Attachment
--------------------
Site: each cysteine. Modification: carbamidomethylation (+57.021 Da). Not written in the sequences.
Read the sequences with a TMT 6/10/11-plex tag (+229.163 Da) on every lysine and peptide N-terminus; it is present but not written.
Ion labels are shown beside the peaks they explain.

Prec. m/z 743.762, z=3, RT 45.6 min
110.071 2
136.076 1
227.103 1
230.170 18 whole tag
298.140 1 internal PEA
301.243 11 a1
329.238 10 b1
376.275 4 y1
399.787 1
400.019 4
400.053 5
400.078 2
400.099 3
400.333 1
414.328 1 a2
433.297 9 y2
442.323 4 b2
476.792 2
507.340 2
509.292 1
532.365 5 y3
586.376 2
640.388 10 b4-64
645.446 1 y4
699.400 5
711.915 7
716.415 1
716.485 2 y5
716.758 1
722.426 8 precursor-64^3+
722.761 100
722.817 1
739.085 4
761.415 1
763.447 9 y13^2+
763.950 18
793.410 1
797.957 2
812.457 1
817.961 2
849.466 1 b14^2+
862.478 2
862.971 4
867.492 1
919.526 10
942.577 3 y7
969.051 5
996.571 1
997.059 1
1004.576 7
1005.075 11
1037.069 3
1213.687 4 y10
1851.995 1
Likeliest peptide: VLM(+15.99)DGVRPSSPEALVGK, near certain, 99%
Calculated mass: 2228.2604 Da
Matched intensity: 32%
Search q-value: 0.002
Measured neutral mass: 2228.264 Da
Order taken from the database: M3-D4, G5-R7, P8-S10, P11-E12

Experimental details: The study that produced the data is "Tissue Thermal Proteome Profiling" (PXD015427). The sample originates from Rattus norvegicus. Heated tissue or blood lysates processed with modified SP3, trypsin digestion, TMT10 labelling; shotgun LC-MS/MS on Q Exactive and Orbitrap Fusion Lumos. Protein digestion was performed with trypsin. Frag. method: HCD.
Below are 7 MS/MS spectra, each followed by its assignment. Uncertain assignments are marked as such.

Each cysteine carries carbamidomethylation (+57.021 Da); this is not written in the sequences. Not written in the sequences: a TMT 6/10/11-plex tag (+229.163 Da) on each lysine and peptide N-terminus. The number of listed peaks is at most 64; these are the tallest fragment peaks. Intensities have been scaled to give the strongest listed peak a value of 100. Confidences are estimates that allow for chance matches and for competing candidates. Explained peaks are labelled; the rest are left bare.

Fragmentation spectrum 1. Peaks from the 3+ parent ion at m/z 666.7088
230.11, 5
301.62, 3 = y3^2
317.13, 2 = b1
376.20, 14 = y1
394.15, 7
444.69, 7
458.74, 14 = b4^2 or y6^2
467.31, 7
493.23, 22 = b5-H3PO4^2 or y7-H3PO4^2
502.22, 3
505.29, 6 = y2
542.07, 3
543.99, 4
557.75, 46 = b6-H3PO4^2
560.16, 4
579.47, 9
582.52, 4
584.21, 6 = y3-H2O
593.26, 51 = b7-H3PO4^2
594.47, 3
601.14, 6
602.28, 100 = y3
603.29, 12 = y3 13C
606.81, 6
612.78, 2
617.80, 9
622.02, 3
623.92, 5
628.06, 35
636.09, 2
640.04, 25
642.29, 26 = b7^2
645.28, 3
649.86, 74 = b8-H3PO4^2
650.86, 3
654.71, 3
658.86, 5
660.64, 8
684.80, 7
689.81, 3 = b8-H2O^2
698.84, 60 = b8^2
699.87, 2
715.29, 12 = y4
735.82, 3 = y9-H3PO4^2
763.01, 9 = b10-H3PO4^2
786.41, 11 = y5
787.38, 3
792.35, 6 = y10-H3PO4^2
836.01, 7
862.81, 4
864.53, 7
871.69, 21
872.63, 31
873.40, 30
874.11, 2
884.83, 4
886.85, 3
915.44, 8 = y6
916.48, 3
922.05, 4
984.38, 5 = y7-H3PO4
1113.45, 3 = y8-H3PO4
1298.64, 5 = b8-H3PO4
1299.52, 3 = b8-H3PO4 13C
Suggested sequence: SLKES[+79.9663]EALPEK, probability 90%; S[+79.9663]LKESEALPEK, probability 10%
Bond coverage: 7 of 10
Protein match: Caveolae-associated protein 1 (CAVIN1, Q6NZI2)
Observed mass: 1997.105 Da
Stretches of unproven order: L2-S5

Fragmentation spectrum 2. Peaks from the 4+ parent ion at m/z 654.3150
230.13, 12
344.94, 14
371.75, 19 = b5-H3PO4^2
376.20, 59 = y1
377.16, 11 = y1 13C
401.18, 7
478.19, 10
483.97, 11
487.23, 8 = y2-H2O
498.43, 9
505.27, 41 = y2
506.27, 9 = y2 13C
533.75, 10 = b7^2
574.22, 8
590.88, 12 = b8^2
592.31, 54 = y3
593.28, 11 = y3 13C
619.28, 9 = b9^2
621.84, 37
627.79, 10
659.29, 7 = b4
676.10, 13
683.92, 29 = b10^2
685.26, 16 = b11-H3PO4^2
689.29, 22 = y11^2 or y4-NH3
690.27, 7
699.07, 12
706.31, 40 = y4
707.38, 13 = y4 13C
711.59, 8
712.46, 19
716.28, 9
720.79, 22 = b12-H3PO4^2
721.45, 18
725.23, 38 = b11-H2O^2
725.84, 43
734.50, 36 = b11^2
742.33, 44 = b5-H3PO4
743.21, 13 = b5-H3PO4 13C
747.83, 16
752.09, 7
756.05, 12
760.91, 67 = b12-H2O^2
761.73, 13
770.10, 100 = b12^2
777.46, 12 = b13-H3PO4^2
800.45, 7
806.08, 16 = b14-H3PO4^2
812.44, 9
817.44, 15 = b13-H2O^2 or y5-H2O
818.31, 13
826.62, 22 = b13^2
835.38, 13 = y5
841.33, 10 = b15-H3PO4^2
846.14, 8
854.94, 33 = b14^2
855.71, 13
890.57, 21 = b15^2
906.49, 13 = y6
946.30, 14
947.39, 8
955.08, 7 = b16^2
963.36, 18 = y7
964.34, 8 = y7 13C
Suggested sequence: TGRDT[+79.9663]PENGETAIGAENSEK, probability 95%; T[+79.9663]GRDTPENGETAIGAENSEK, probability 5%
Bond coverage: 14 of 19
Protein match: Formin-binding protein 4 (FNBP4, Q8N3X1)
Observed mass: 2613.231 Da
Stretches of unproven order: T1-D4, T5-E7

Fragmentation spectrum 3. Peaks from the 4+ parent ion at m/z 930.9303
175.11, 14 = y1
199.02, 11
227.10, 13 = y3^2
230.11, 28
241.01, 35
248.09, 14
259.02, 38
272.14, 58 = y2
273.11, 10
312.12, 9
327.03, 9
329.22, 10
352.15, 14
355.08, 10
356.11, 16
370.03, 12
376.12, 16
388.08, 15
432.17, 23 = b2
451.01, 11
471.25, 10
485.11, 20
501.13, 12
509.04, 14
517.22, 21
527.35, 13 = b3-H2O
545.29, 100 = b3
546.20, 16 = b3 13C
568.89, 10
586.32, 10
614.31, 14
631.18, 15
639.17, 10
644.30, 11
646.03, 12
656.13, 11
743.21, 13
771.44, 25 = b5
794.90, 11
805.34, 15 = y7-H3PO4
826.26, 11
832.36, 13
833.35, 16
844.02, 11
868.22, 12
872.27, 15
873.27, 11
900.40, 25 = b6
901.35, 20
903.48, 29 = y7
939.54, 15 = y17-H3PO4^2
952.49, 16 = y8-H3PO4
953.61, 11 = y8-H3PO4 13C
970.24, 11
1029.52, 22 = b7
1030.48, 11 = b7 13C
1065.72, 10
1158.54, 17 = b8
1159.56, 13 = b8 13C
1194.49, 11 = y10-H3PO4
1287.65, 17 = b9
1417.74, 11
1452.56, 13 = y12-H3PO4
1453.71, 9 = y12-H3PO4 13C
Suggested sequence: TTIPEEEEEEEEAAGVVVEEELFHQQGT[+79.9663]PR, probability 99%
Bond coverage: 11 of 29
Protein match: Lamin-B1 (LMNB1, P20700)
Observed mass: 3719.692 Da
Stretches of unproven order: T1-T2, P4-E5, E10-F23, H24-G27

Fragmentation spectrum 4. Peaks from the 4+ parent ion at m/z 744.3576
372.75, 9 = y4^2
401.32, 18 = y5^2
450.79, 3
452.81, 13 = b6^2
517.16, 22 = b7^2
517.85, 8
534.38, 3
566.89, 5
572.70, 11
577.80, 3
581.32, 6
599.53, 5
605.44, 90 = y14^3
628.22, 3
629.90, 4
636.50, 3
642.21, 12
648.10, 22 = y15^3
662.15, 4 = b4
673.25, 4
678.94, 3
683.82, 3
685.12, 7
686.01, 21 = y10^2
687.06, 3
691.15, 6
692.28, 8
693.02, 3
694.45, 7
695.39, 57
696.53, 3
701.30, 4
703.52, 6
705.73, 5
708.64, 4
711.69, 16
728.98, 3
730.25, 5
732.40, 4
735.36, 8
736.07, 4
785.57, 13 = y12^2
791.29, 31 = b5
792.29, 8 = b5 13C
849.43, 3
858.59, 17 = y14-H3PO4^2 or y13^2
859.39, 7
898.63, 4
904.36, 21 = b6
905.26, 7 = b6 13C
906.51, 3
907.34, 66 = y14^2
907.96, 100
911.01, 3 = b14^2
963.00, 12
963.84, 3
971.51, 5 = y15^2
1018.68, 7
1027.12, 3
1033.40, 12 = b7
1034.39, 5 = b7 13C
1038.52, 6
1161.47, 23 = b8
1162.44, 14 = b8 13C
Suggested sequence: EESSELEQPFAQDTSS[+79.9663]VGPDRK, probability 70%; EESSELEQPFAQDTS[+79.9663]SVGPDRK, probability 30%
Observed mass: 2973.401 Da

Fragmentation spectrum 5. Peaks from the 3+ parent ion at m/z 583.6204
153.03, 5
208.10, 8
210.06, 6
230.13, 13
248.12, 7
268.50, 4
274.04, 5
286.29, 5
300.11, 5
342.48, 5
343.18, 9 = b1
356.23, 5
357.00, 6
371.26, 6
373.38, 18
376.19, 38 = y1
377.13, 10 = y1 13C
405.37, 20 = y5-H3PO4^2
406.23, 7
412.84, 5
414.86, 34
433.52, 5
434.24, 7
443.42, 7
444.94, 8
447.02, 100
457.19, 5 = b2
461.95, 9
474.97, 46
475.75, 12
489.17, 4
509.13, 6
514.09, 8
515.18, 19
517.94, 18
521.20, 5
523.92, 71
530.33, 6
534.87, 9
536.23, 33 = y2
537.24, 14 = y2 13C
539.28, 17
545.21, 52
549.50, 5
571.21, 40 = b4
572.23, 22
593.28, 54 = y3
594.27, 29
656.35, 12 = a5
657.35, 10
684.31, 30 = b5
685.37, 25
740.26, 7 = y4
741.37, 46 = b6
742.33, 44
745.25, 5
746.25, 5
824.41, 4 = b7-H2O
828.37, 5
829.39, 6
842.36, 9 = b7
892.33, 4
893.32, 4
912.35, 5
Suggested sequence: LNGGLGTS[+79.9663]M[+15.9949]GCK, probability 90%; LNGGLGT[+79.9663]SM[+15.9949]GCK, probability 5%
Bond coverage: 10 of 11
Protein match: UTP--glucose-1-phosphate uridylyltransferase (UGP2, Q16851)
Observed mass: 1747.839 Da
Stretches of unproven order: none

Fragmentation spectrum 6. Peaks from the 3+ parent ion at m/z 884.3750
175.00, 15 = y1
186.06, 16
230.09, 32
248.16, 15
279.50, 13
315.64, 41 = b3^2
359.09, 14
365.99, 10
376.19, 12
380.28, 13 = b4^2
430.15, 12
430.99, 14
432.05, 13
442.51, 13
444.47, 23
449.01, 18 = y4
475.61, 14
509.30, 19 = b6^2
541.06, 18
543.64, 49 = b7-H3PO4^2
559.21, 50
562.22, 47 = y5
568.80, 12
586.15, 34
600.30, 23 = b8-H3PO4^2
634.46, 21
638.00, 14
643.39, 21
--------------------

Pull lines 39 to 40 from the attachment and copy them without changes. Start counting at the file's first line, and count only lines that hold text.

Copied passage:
763.447 9 y13^2+
763.950 18